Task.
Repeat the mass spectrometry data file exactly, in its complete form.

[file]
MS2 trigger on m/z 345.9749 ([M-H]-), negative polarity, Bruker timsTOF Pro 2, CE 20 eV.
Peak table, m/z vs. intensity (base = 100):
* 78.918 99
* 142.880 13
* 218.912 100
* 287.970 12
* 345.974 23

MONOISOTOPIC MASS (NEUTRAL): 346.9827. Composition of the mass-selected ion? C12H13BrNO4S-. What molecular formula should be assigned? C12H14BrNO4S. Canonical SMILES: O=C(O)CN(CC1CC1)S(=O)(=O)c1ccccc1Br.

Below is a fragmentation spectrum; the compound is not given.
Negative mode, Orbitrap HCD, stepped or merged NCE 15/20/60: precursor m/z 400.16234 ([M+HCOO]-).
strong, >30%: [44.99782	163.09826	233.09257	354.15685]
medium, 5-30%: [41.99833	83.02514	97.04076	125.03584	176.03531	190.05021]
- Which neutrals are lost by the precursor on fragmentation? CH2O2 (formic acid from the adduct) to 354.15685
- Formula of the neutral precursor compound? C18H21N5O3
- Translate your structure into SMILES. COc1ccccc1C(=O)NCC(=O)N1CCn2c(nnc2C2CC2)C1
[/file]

MS2 trigger on m/z 345.9749 ([M-H]-), negative polarity, Bruker timsTOF Pro 2, CE 20 eV.
Peak table, m/z vs. intensity (base = 100):
* 78.918 99
* 142.880 13
* 218.912 100
* 287.970 12
* 345.974 23

MONOISOTOPIC MASS (NEUTRAL): 346.9827. Composition of the mass-selected ion? C12H13BrNO4S-. What molecular formula should be assigned? C12H14BrNO4S. Canonical SMILES: O=C(O)CN(CC1CC1)S(=O)(=O)c1ccccc1Br.

Below is a fragmentation spectrum; the compound is not given.
Negative mode, Orbitrap HCD, stepped or merged NCE 15/20/60: precursor m/z 400.16234 ([M+HCOO]-).
strong, >30%: [44.99782	163.09826	233.09257	354.15685]
medium, 5-30%: [41.99833	83.02514	97.04076	125.03584	176.03531	190.05021]
- Which neutrals are lost by the precursor on fragmentation? CH2O2 (formic acid from the adduct) to 354.15685
- Formula of the neutral precursor compound? C18H21N5O3
- Translate your structure into SMILES. COc1ccccc1C(=O)NCC(=O)N1CCn2c(nnc2C2CC2)C1